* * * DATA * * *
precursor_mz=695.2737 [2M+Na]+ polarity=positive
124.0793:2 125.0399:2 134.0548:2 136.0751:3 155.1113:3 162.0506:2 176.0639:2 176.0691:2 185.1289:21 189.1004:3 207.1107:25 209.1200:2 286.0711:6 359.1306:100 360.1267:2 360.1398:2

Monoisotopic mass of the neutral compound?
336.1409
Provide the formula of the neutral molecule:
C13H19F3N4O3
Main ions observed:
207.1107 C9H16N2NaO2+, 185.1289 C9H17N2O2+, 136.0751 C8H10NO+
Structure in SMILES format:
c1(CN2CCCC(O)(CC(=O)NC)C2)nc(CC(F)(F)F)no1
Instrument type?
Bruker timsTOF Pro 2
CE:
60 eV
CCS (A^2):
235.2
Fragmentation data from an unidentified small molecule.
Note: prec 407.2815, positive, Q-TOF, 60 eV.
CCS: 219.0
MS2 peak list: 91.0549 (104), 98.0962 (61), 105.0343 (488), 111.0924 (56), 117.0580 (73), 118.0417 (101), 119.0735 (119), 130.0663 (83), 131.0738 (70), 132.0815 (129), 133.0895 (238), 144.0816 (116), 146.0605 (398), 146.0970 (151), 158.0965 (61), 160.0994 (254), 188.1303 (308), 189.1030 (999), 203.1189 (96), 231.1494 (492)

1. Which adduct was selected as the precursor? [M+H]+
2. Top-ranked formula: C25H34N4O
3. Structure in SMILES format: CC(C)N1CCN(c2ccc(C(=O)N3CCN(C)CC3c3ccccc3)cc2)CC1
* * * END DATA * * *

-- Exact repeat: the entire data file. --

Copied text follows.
precursor_mz=695.2737 [2M+Na]+ polarity=positive
124.0793:2 125.0399:2 134.0548:2 136.0751:3 155.1113:3 162.0506:2 176.0639:2 176.0691:2 185.1289:21 189.1004:3 207.1107:25 209.1200:2 286.0711:6 359.1306:100 360.1267:2 360.1398:2

Monoisotopic mass of the neutral compound?
336.1409
Provide the formula of the neutral molecule:
C13H19F3N4O3
Main ions observed:
207.1107 C9H16N2NaO2+, 185.1289 C9H17N2O2+, 136.0751 C8H10NO+
Structure in SMILES format:
c1(CN2CCCC(O)(CC(=O)NC)C2)nc(CC(F)(F)F)no1
Instrument type?
Bruker timsTOF Pro 2
CE:
60 eV
CCS (A^2):
235.2
Fragmentation data from an unidentified small molecule.
Note: prec 407.2815, positive, Q-TOF, 60 eV.
CCS: 219.0
MS2 peak list: 91.0549 (104), 98.0962 (61), 105.0343 (488), 111.0924 (56), 117.0580 (73), 118.0417 (101), 119.0735 (119), 130.0663 (83), 131.0738 (70), 132.0815 (129), 133.0895 (238), 144.0816 (116), 146.0605 (398), 146.0970 (151), 158.0965 (61), 160.0994 (254), 188.1303 (308), 189.1030 (999), 203.1189 (96), 231.1494 (492)

1. Which adduct was selected as the precursor? [M+H]+
2. Top-ranked formula: C25H34N4O
3. Structure in SMILES format: CC(C)N1CCN(c2ccc(C(=O)N3CCN(C)CC3c3ccccc3)cc2)CC1